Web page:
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Thread: Hormone replacement discussion- for a 36 yr old woman page

  1. #1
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    Hormone replacement discussion- for a 36 yr old woman

    Primal Fuel
    Hi,

    I am still struggling with going totally primal- but that's another discussion.

    I'm preparing to have to have surgery- this will be a final blow to my reproductive system. I had a hysterectomy at 22, and lost my left ovary at that time. Since then, I've had issues with my remaining ovary which has lead to endometriomas that have ruptured (internal bleeding), and am now looking at removing my last ovary (was left in for "hormonal purposes") since it seems to be malfunctioning more than not.

    Has anyone here had all their junk removed at a young age and had to take hormones? Can you share with me your experiences, the drawbacks, etc?

    I'm a bit scared... I need some guidance. Your help is greatly appreciated.

  2. #2
    Paleobird's Avatar
    Paleobird Guest
    I had a hysterectomy at about 30 but both ovaries were left in. So I can't really offer much wisdom on the hormone replacement issue. All I can say is that I know that abdominal surgery sucks and that my thought are with you there. Intuitively, it seems like when your body has something inside that is "broken" and really needs to come out, that a lot of things sort themselves out pretty easily once that is done. From your body's POV that malfunctioning ovary is like an invasive foreign object. Once it's out, then the body can focus its energy better.

    Hang in there Kiddo (I'm 48, I get to call you that).

    Robin

  3. #3
    zoebird's Avatar
    zoebird is offline Senior Member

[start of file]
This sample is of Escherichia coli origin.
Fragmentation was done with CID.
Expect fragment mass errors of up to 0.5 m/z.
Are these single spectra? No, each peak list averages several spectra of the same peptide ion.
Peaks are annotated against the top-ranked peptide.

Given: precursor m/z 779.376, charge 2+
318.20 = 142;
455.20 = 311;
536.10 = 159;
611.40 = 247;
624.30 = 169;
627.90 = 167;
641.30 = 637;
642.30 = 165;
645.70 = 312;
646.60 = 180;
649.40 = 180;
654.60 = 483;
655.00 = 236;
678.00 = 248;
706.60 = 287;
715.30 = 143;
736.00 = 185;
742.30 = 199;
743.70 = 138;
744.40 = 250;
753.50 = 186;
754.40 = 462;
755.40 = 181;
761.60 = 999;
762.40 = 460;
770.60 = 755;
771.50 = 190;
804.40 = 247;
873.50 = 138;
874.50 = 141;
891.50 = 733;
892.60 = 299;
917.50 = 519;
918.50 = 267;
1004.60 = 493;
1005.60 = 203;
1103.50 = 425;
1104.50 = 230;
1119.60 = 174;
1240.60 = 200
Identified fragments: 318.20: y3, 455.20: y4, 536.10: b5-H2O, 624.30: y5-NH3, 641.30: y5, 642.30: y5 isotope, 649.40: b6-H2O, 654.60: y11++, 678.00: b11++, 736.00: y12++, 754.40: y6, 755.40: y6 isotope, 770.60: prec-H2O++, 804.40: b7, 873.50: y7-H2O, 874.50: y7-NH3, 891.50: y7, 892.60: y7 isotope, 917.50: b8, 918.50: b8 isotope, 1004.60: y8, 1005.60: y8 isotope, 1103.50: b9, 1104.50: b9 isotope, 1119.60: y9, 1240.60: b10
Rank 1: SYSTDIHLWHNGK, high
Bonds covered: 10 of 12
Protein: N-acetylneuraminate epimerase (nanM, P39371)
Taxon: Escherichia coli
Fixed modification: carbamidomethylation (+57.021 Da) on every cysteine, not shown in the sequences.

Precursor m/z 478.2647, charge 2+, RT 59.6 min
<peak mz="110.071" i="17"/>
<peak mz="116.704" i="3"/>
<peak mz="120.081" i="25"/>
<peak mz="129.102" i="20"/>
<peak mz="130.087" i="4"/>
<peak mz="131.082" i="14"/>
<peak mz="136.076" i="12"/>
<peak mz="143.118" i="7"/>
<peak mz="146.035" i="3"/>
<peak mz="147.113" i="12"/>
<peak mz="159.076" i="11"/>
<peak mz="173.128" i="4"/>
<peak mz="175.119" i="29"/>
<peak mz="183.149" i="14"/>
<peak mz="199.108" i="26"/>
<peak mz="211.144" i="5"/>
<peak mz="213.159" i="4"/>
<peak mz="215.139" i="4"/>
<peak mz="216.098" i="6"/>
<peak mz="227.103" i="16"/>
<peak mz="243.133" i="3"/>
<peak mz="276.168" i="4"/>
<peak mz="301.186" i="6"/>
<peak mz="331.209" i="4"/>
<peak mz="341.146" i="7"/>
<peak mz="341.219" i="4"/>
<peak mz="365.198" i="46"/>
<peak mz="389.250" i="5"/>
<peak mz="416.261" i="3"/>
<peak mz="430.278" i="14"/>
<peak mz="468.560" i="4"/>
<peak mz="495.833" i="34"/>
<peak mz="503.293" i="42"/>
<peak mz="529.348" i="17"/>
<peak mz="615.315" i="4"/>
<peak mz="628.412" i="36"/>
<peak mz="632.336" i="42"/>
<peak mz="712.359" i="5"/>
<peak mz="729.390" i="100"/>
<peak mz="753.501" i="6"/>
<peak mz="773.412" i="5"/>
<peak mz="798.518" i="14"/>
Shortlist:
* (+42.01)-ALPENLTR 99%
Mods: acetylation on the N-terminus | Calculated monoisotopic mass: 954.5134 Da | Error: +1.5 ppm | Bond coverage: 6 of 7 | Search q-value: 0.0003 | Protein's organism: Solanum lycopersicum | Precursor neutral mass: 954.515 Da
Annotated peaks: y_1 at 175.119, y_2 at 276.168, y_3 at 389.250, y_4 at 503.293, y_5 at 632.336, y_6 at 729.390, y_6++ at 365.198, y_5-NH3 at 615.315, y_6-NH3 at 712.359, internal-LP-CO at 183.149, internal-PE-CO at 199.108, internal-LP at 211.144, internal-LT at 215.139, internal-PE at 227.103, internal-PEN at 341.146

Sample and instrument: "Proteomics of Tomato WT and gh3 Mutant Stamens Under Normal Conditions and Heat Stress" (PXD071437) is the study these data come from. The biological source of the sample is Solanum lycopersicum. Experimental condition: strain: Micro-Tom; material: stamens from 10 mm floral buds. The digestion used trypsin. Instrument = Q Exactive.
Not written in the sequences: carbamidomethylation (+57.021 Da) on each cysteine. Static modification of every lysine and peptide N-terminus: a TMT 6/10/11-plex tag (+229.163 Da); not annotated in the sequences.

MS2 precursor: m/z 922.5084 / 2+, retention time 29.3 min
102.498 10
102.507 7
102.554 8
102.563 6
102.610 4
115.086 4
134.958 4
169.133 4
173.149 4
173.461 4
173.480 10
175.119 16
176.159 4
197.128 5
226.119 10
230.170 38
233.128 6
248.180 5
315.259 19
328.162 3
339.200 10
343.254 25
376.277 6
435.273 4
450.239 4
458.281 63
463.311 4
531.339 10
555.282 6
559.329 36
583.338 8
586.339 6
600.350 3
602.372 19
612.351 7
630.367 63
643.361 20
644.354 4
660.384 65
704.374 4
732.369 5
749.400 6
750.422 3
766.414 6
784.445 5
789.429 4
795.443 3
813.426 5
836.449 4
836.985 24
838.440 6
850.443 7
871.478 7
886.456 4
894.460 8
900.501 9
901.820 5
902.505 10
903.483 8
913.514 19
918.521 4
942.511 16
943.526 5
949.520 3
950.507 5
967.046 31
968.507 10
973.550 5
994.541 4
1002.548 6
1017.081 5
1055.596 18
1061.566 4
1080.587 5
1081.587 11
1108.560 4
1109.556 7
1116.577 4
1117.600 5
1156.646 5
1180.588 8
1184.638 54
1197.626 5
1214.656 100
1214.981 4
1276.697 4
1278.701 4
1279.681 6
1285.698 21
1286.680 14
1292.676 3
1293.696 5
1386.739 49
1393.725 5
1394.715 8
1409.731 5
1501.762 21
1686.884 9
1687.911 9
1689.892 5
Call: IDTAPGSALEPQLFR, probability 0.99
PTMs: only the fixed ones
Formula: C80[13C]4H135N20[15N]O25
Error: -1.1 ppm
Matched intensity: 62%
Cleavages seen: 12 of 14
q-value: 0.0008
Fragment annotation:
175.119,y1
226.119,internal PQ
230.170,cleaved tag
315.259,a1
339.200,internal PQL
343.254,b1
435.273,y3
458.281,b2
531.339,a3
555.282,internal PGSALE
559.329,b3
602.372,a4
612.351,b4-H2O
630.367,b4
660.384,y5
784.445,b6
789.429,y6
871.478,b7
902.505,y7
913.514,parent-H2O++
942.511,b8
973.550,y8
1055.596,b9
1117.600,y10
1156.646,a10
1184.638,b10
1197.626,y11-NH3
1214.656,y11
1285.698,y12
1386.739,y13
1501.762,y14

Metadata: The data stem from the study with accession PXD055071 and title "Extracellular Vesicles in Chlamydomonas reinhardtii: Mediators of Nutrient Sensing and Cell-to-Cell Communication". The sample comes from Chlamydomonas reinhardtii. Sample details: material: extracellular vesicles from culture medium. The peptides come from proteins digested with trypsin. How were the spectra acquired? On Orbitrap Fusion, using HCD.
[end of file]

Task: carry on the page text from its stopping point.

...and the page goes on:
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    i would say that, like paleobird writes, things will sort themselves out.

    personally, i would wait a bit (perhaps 6 months or a year) and closely monitor how i feel, what is going on with my hormones, and so on, before going forward with HRT. there may also be things that you can do naturally -- diet/herb wise (though herbs are much like drugs), to help facilitate the process without HRT.

    and in the end, if HRT is right for you, then don't hesitate to utilize it.

  4. #4
    Eklecktika's Avatar
    Eklecktika is offline Senior Member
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    I am 30, and have NOT had a hysterectomy, but DO have a malfunctioning pituitary gland (thanks to a few too many concussions over the years!).

    Without exogenous hormones, I have the hormone profile of an 85 year old women. So, I take BioEst and Testosterone 25 days a month, and progesterone 14 days a month, DHEA every day. Bioidentical, not synthetic, and not PMU derived. Huge difference there...apples and oranges, really.

    Makes all the difference in the world. Fat loss is easier (as an example, I've been primal about 80% of the time since I joined MDA, in what, July? Never lost more than five pounds. Now, in my first month on HRT, I've lost 11.5 pounds of fat. (And that 'month' started 1/21/11). Dysthymia has lifted, sleep improved, and energy is up.

    So. For those who need it, it can be a lifesaver. Doing it properly, however, isn't a one-size-fits-all gig like most docs would have you believe. And just as you'd never use margerine instead of butter, don't accept anything less than BioIdentical hormones.

  5. #5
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    Thanks for the input.

    I had a very disturbing conversation with a different surgeon the other day in which she could not make any medical sense to me as to why I'd go through horrible menopausal issues after taking that last horrid ovary out and putting me on HRT... what she was describing sounded to me like what would happen if I didn't do HRT.

    She managed to talk me into taking a Lupron shot- which puts me into menopause and am on hormone replacement for three months. Now, the first time I had the shot was only enough dose for one month- no big issues. This time, it was a three month course and I suffer a horrendous reaction and went into shock.

    Aside from that, she couldn't explain to me how going into menopause and using HRT on a shot was any different than doing it with surgery other than it was "less invasive"...

    I think I have to call a conference call between the two surgeons I've spoken with, and myself and hash this out because it was totally illogical. That and the reaction I got from the dr's office about what I experienced after the shot was frightening, "Oh, wow. That sounds terrible. Yeah, it sounds like you had a reaction and went into shock. That's crummy. Well, let's hope it doesn't happen again next time."

    ummmmm.... WHAT??!!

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